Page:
Yeah, EUV, the last question is, it's really Logic. So we have very few EUV orders, that will come. Sorry, very few EUV orders for Memory, and that will come. So it is predominantly Logic. And the strong Memory bookings are -- and I actually said it earlier, they are also the result of what, at least, we are seeing in terms of utilization of our systems in the memory space both in DRAM and in NAND, the trend we -- the cautious trend that we saw at the end of Q4 of last year has continued in terms of increased utilization throughout Q1 until very recently, until last week. So the trends are upwards, so that explains why Memory bookings are going up also, because customer see this also.

Joe Quatrochi -- Wells Fargo -- Analyst

Thanks. That's helpful. And then, you talked a lot about what ASML is doing in terms of services to meet your customers need. Is there any kind of updated thoughts you can give us on, I think, you talked about EUR3.4 billion for revenue for 2020 for services. And should we think about like the first quarter or March quarter being kind of the low point for services this year?

Roger Dassen -- Executive Vice President and Chief Financial Officer

Yeah. I think, we mentioned why Q1 was about EUR100 million below our guidance and we gave you the reason for that. It is the lack of machine time that we had on particular upgrades that we were doing and as a result of that will fall into Q2. Other than that in the installed base business still looks good. So the number that we talked about in the past is a number that has still relevance with all the caveats that we talk about in the entire call around the current uncertainty.

Joe Quatrochi -- Wells Fargo -- Analyst

Thank you.

Roger Dassen -- Executive Vice President and Chief Financial Officer

Indeed a EUR3.4 billion is the number that we talked about on the Q4 call. So that's a good recollection of what we mentioned there.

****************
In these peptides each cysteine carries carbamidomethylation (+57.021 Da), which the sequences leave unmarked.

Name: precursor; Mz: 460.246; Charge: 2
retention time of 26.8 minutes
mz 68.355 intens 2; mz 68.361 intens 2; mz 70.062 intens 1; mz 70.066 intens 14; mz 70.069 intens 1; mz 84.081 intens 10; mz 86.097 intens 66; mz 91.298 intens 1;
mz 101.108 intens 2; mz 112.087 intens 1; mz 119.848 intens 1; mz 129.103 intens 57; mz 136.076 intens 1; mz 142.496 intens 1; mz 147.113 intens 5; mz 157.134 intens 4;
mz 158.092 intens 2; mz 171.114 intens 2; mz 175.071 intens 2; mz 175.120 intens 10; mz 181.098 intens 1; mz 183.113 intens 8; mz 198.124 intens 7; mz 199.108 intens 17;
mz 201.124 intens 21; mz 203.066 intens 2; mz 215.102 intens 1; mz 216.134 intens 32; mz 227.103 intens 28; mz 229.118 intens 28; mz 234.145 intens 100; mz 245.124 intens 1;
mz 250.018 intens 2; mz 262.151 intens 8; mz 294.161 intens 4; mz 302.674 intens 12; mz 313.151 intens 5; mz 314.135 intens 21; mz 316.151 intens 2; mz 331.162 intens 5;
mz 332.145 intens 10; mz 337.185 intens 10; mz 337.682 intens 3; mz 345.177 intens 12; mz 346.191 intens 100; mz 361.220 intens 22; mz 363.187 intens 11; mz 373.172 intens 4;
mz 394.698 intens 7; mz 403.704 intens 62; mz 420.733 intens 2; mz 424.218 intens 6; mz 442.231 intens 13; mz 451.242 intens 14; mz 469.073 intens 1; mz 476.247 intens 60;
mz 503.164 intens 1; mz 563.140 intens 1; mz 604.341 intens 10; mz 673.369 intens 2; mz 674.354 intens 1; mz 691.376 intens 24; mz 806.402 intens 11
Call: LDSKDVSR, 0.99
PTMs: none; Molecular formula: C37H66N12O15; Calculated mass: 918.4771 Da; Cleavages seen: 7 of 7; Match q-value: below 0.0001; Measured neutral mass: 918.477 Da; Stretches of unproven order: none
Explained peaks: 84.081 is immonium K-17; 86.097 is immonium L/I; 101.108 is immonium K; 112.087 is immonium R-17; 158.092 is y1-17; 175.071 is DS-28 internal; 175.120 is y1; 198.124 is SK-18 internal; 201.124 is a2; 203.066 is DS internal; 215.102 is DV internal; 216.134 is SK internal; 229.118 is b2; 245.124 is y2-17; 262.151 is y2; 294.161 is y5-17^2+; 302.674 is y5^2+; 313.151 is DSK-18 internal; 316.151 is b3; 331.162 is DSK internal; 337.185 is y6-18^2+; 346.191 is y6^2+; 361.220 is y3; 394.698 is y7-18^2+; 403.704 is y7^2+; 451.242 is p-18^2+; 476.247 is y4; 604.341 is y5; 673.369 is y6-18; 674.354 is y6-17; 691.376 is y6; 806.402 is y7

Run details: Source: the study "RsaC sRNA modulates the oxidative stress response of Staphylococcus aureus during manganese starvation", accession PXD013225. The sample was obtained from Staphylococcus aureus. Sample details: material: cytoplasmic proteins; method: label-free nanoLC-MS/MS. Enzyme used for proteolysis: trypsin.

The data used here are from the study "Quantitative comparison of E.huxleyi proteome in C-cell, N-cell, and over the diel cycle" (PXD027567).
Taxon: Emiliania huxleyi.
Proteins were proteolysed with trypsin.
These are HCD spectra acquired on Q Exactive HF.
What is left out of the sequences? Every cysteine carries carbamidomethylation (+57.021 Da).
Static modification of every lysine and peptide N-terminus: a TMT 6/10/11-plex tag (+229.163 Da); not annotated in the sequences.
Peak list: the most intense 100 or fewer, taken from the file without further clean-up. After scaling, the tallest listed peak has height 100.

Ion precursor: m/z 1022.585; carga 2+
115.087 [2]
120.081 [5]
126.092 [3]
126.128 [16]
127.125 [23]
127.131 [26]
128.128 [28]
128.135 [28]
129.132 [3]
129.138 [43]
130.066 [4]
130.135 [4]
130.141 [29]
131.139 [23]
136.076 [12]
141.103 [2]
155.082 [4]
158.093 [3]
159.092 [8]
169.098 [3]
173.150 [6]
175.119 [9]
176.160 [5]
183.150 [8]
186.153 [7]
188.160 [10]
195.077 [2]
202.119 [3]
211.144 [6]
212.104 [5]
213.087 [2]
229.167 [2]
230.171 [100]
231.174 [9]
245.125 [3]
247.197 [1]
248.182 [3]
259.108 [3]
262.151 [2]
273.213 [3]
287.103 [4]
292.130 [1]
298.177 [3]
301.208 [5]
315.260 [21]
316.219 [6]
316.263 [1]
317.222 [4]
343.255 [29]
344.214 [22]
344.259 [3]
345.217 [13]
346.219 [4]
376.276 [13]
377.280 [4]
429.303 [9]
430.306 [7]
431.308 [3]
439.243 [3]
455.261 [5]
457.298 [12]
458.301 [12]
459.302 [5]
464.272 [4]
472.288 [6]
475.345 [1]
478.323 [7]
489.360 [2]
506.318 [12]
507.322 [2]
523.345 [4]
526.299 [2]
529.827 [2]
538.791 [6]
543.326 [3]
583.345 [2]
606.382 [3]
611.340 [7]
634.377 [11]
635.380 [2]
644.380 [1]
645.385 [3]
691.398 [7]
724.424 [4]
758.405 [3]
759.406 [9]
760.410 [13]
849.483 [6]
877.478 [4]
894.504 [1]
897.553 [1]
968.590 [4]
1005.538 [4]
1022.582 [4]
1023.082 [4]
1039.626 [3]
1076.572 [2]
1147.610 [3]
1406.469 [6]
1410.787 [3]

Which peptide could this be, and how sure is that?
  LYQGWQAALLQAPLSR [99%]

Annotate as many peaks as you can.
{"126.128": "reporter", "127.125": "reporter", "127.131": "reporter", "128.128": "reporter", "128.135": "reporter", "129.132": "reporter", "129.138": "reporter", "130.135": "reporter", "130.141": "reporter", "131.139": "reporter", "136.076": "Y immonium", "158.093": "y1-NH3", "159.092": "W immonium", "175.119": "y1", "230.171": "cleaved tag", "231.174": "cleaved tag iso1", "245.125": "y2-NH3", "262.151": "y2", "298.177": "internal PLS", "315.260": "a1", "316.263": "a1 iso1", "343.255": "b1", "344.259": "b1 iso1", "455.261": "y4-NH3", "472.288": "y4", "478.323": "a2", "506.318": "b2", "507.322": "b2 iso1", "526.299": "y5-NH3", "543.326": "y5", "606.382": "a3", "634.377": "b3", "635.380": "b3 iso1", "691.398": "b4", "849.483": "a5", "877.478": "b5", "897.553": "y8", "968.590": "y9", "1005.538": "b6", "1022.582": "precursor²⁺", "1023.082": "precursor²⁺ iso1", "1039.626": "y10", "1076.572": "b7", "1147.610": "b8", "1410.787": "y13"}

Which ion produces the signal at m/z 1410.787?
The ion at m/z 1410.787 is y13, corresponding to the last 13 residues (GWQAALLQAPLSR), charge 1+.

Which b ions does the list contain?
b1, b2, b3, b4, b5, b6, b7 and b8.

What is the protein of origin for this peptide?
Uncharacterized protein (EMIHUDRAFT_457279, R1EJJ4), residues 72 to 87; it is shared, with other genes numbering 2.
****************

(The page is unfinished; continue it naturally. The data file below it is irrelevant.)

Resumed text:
Operator

The next question is from Mr. C.J. Muse. Please state your company name followed by your question.

C.J. Muse -- Evercore ISI -- Analyst

Yeah, Evercore ISI. Good afternoon, good morning. Thank you for taking the question. I guess, Peter, first question just to follow up on the Memory side of things, it looks like ex EUV your orders were up like 80% Q-on-Q. And so curious on that front, is that more NAND versus DRAM? And then, on the last call you talked about optionality to stronger DRAM recovery into the second half of the year. I'm curious what your thoughts are as it relates to that potential reality.

Peter Wennink -- President and Chief Executive Officer

Yeah. I think, when I answer you have to take into consideration that customers for instance do do relocations. So we might be shipping to a DRAM fab, a leading-edge machine that is replacing a machine that was on a pedestal that now goes to NAND. So there is some relocation there, but I would say that the Memory intake is driven by DRAM. And then with the caveat that we do also see some relocation out of DRAM into the NAND. But I would say if you would have to answer and say, where does the -- what's the emphasis, the emphasis is on DRAM.

C.J. Muse -- Evercore ISI -- Analyst

Okay. Great. Very helpful. My follow-up, can you speak directly to how you're thinking about cycle time improvements on EUV? And as part of that, what will it take to get the ability for you to have double-digit shipments on a quarterly basis, which it looks like you need to do to hit that 35 unit forecast. And I guess, as part of that, should we be thinking about the potential for customers to expedite again in the coming quarters and therefore perhaps maybe revenue on one or two tools gets delayed into '21? Thank you.